Paul Ryan is determined to gut Medicare. This time he might succeed

This is scary stuff. Medicare is critical if you want to retire. Without it most boomers and seniors would have crippling medical costs in retirement. Privatizing Medicare is NOT a solution. It would save the government money but throw the risk, and increasing costs, back on the recipients. And it's not broke! Don't break it!

Over-60s volunteering in retirement

BBC News
Two out of five people over the age of 60 do voluntary work, a survey has suggested. A fifth of those questioned helped at least two charities.
 
Women were more likely to support children or lunch clubs while men volunteered at local football clubs or health charities.
 
Almost 700 over-60s were questioned by the Royal Voluntary Service who found that most - 83% - did so because they believed charity work was important.
 

30 Years is a Long Time!

Thirty years is a long time!  It’s a lot longer than the span of time between the year my parents had their first glimpse of me and the year I had children of my own.  It’s longer than the time between the year I married and the year my oldest child was married. How much my life and needs have changed over that span of time, and how much more they'll change over 30 years!
 
I'm a homeowner, so in 30 years a I would need:
  • At least one new roof, perhaps two.

2014 Wolters Kluwer, CCH Whole Ball of Tax

CCH

CCH, a part of Wolters Kluwer and a leading global provider of tax, accounting and audit information, software and services (CCHGroup.com) takes a look at state tax rates, changes and compares differences across the nation. “Costs of living are obviously a huge consideration in deciding where to live or retire to,” said Sandy Weiner, JD, State Tax Analyst for Wolters Kluwer, CCH. “Retirees should really do their homework on the types of taxes they’d be responsible for paying and the rates they’d be taxed at when comparing different locations.”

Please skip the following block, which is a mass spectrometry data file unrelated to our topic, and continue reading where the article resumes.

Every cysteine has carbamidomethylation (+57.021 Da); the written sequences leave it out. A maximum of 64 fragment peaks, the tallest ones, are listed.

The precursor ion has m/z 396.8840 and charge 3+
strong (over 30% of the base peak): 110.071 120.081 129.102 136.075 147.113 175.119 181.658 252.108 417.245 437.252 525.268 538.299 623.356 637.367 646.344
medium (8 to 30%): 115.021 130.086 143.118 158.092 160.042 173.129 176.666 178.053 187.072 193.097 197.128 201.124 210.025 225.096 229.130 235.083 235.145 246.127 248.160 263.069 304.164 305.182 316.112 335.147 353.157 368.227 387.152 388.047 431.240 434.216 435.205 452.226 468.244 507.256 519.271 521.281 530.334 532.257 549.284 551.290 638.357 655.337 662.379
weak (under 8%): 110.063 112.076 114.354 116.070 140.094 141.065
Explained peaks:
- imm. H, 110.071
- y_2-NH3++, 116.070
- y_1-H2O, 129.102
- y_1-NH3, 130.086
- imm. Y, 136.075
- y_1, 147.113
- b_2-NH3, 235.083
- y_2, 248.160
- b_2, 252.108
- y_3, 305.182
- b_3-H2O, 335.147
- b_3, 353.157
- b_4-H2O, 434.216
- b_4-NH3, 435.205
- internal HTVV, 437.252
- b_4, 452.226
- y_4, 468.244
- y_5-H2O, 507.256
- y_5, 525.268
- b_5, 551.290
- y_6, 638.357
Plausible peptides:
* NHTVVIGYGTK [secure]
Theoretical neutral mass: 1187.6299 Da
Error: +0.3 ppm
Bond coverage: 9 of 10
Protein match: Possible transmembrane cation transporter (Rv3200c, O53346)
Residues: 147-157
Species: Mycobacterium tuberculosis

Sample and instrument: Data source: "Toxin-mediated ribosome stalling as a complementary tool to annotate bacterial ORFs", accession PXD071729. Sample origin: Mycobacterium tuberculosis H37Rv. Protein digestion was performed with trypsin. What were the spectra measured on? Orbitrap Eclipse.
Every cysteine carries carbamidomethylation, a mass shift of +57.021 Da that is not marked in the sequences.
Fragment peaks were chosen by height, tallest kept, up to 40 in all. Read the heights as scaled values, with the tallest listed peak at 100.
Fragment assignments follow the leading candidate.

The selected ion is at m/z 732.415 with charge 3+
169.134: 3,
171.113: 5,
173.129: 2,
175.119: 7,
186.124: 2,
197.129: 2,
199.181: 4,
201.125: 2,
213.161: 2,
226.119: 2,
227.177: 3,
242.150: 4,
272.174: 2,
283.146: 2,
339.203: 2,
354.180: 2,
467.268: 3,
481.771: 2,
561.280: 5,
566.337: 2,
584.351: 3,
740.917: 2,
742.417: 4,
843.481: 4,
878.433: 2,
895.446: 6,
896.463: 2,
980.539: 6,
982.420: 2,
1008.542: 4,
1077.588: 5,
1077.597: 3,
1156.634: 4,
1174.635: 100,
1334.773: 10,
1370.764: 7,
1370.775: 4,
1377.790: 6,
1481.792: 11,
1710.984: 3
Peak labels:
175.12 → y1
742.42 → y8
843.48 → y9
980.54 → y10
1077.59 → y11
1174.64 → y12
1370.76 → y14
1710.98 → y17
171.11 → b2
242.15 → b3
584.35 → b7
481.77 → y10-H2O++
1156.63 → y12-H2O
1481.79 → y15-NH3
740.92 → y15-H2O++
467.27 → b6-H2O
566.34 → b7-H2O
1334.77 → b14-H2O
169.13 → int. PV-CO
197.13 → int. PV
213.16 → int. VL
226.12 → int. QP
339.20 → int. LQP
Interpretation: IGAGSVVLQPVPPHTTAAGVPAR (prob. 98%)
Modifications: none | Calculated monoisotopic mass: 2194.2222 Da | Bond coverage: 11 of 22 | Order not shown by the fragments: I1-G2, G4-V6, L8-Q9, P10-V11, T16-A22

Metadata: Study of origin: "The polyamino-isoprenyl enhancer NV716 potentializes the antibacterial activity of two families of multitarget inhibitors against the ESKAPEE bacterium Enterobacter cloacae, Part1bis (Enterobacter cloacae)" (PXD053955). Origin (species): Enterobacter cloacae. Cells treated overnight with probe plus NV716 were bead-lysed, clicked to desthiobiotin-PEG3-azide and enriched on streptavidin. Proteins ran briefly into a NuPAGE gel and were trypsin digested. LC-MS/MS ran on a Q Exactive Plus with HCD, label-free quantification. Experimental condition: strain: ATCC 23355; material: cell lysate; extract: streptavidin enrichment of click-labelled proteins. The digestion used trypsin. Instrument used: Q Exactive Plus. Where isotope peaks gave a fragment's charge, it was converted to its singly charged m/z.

Rethink Your Retirement Income

WSJ

Many retirees can live well on less than what the financial-planning industry tells them. Here's how to look beyond the formulas.

Expensive illnesses, long-term care and extreme longevity can suddenly throw retirees' estimated income needs out of whack. When the Society of Actuaries interviewed middle-class retirees in focus groups earlier this year, "they were managing very carefully, adjusting their spending where they needed to and trying not to draw down" their savings, Ms. Levering says. "But they were not planning for shock events."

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